Wednesday, November 28, 2012

Poverty Amid Plenty

What happens when a sociologist crosses a historian in a parking lot? This morning, as my colleague Michael Durfee and I walked into our office building, he told me he wanted to share something that Martin Luther King said about poverty. Michael, a Ph.D. candidate in the history department at SUNY Buffalo, pointed out these words from Dr. King:

"Poverty is a glaring, notorious reality for some forty million Americans. I guess it wouldn't be so bad for them if it were shared misery, but it is poverty amid plenty. It is poverty in the midst of an affluent society, and I think this is what makes for great frustration and great despair in the black community and the poor community of our nation generally."

Michael provided me with background information about this quote. Dr. King appeared at the sixty-eighth annual convention of the Rabbinical Assembly on March 25, 1968. At the convention King responded to questions submitted in advance to Rabbi Everett Gendler, who facilitated the event. The answer that you see above was in response to a question about the Kerner Report and how to work towards social justice and equality.  

Michael and I have a shared interest in inequality. Earlier this semester, we both attended a panel discussion about inequality. At the event, a viewpoint was expressed that poverty in America isn't so bad. The basic point was that poverty is much worse in lesser developed countries. After all, poor people in America have TVs, so how bad can poverty be? I strongly disagree with that line of thinking. I don't think that any poverty is good poverty. When Michael showed me these words from Dr. King, he referenced the panel that we had attended. The passage reminds us of how difficult it is to endure poverty in a rich nation. Poverty is difficult to endure anywhere. But there is an extra layer of frustration and strain that impoverished people experience in a land of plenty. If everyone is poor, it's hard to be poor and it doesn't feel good. It sure doesn't feel better (maybe it even feels worse) when you're surrounded by excess.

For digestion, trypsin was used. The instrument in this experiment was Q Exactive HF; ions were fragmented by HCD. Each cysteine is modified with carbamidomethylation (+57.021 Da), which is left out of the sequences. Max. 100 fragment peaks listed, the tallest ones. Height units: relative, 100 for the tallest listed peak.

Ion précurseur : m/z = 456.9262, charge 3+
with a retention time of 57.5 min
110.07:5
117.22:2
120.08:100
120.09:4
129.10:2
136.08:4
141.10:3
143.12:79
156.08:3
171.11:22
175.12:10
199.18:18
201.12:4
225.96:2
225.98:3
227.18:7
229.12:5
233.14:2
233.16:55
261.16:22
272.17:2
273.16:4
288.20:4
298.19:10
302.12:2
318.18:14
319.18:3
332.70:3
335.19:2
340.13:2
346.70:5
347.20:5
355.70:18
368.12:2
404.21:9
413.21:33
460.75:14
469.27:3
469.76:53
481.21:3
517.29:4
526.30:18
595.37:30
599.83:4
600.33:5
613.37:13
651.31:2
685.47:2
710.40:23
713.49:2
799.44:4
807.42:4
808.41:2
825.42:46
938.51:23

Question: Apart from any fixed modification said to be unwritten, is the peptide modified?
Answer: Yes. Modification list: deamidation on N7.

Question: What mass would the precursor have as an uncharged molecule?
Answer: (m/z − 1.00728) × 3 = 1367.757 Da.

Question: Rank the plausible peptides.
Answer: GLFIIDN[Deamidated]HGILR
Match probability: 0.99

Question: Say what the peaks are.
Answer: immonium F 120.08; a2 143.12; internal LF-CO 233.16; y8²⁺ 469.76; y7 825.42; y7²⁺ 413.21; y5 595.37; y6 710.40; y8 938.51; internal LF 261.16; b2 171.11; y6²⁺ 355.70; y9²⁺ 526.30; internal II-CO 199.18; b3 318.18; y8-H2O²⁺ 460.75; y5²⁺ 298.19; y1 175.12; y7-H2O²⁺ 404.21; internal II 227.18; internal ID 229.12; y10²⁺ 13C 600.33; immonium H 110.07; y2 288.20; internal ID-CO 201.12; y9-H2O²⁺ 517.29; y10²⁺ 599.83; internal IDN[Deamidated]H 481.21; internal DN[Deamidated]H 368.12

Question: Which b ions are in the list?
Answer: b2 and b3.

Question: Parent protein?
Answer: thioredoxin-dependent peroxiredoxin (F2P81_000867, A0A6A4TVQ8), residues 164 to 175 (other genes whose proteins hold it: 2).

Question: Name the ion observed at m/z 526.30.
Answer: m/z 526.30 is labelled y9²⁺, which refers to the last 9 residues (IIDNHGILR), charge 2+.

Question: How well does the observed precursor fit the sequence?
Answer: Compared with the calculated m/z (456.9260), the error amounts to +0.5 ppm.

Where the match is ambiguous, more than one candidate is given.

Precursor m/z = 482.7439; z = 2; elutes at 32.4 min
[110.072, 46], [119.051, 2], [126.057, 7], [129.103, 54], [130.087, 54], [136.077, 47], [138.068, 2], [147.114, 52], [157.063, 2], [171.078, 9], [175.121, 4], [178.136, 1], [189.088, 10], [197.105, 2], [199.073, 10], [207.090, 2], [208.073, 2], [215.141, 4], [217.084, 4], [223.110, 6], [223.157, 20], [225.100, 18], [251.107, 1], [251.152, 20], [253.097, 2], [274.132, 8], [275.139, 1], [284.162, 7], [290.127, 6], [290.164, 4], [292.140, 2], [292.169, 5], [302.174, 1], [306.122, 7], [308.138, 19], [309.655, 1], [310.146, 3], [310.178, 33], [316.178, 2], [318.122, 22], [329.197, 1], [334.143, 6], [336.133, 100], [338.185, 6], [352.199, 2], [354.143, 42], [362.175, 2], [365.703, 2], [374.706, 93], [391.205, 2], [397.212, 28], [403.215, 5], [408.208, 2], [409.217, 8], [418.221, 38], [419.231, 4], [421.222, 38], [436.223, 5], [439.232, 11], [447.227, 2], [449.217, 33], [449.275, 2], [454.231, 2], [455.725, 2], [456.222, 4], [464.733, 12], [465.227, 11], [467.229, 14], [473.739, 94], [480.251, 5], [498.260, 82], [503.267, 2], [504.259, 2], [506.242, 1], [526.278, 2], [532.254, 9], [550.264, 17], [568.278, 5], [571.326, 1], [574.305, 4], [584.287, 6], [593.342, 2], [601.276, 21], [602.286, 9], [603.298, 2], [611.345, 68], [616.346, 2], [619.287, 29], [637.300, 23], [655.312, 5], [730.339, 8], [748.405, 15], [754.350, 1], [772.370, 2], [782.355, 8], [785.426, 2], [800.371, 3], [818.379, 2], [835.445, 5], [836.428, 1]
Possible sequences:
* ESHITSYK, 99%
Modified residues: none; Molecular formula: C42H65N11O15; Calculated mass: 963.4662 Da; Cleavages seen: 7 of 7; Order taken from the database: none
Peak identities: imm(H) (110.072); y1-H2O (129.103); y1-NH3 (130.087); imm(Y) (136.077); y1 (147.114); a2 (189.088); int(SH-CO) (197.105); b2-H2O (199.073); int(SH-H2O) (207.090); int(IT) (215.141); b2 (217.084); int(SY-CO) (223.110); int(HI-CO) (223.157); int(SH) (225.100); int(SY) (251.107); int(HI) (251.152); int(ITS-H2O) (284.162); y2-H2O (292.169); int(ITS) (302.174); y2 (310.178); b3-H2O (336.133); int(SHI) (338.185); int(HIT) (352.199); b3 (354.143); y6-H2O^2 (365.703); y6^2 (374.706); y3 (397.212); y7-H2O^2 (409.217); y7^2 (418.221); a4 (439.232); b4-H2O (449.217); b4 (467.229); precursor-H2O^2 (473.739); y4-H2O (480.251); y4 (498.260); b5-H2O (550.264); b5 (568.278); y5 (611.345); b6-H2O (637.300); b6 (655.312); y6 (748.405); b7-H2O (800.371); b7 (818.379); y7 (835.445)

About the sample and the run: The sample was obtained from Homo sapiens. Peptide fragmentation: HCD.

Source of quote: Clayborne Carson et al. (editors). 1991. The Eyes on the Prize Civil Rights Reader. New York: Penguin Books. The quote appears on page 402.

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